All about Sandhill Cranes

Almost exactly thirty years ago, one of my Denver homeys – a long-time hunting and fishing buddy – said something like “Hey, let’s forget about hunting and fishing for a few days and take a run up into Nebraska. You’ll see giant beautiful birds dancing and singing and clumsy and graceful all at once. And we can get some pictures and maybe play a little poker in the camper over something on ice.”

This was the same guy who once got me to take a six-mile forced armed march through the Piceance Basin of northwestern Colorado by urgently saying, as he lowered his fancy binoculars, “Omigod! Two giant bucks just dropped into that draw across the valley.  We got just enough time to get into there and back before dark, if we hustle.” Of course, we found neither bucks nor tracks. “Maybe I was mistaken,” he finally allowed over a cold malt beverage that evening, “but it was a good hike.”

Given his history, while weighing the good times we’d had, I agreed to hit Nebraska for a long weekend. Worse comes to worse, I figured, we’d play a little blackjack, savor a little nicely-aged scotch and he’d buy most of the groceries. The three-hour drive took us northeast from Denver into a very dark night along the Platte River.

I can still feel myself standing there that next morning, mouth agape, looking over a noisy, boisterous sea of greater sandhill cranes. Over the better part of three days, we were within a hundred yards of tens of thousands of them. They were flying, landing, bouncing, calling, bobbing, dancing and taking off. They were breathtakingly graceful and comically clumsy. They were before us and behind us and around us. A time or two, as they fell awkwardly from the sky, I’d have sworn they were going to land on my head. Raucously, they filled those early spring fields along the river.

What got me thinking about all that, of course, is the buzz about last weekend’s Othello Sandhill Crane Festival. It was all it promised to be. And there are still hundreds of these birds to be seen.

The last time I found cranes out in our Columbia Basin, it happened as dusk settled. We pulled well onto the shoulder, grabbed optics and camera and sat mesmerized. That loud, rattling “kar-r-r-o-o-o, kar-r-r-o-o, kar-r-r-o-o-o” echoed off the clouds and the Rattlesnake Hills as bird after bird found its way to the earth. Pairs and small groups bobbed, bowed, leaped, danced and trotted around with half-open wings. By full darkness, a hundred cranes were celebrating the open field within fifty yards of us.

As Big Bird Information Officer for the Reecer Creek Rod, Gun, Working Dog & Outdoor Think Tank Benevolent Association, I am required to provide the following.  Our birds are lesser sandhill cranes.  The greater cranes (in Nebraska and thereabouts) are slightly taller and a bit longer in the bill, leg and wingspan than our birds.  Sandhill crane’s scientific name is Grus canadensis.  Our lessers will weigh in at seven pounds or so and stand just under three and a half feet tall, with wingspans just over six feet.  Add three or four pounds body weight and five or six inches to each measurement for the greater sandhill cranes.  The birds are mostly gray—often with red staining from preening in ferrous (iron-rich) mud—with a bright red crown and white cheeks.  Cranes fly with their necks outstretched, and once you hear that haunting “kar-r-r-o-o-o, kar-r-r-o-o, kar-r-r-o-o-o,” you won’t forget it.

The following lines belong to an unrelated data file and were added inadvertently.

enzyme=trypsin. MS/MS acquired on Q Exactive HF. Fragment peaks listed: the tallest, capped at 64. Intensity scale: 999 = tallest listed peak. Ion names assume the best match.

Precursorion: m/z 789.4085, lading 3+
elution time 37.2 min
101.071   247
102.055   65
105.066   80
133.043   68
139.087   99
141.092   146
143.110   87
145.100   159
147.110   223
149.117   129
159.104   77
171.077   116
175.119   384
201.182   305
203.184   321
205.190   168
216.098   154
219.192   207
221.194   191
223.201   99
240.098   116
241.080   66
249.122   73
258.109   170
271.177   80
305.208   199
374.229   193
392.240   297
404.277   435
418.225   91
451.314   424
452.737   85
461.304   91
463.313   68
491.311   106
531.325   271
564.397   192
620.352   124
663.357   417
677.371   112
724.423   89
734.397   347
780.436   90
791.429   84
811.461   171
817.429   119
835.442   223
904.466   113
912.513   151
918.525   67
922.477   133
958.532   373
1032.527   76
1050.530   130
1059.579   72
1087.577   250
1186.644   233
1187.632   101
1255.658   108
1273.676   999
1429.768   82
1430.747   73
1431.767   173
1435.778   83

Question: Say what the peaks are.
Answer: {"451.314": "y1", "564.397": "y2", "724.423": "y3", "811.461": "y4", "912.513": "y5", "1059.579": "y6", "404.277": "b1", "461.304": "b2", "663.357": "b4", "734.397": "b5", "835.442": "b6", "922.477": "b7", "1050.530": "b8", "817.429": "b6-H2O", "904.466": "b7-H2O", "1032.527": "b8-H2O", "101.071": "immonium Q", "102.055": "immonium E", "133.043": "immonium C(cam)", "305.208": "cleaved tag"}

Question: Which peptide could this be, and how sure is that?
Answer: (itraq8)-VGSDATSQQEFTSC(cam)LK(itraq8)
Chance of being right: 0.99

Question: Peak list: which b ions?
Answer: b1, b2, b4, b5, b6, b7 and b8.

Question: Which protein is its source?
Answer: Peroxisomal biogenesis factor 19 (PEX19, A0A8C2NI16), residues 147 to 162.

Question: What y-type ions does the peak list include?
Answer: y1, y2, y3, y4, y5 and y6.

Our lessers are on their way to make babies in the far North Country, although some will remain in the lower 48 (including nesting pairs at Conboy Lake National Wildlife Refuge, south of Glenwood at the base of Mount Adams). The larger birds breed mostly in Central Canada and the northern tier of states.

Once the bonded pair settle into breeding country, they will build a bulky nest of dead sticks, moss, grass, reeds and whatever else they fancy and lay two four-inch buff/olive eggs, marked with olive and brown.  After a month of incubation, the young cranes will hatch and be following their parents within a day.  Like their parents, they will eat pretty much what is available, including aquatic insects and invertebrates, worms, small mammals, young birds and eggs, bulbs, berries, lichens, water plants and grains.

In fall, our lesser cranes will head to Mexico.  Next spring, we’ll again celebrate their trip north.

It is easy to learn more about these amazing creatures. Steve Taylor and many others have posted crane photos on the PBase site – some of them are breathtaking. Go to www.pbase.com and put “sandhill cranes” into the search window. Find a good nature guide or a copy of “Washington Wildlife Viewing Guide” for places to find sandhill cranes. Check out Cornell University’s All About Birds site at www.allaboutbirds.org/guide/Sandhill_Crane/id.

It’s not too late. Call 866-726-3445 for information. Go to the Basin. Find sandhill cranes. Have a noisy, dancing, wing-waving time.

Happy spring.

Written by Jim Huckabay. Posted in Uncategorized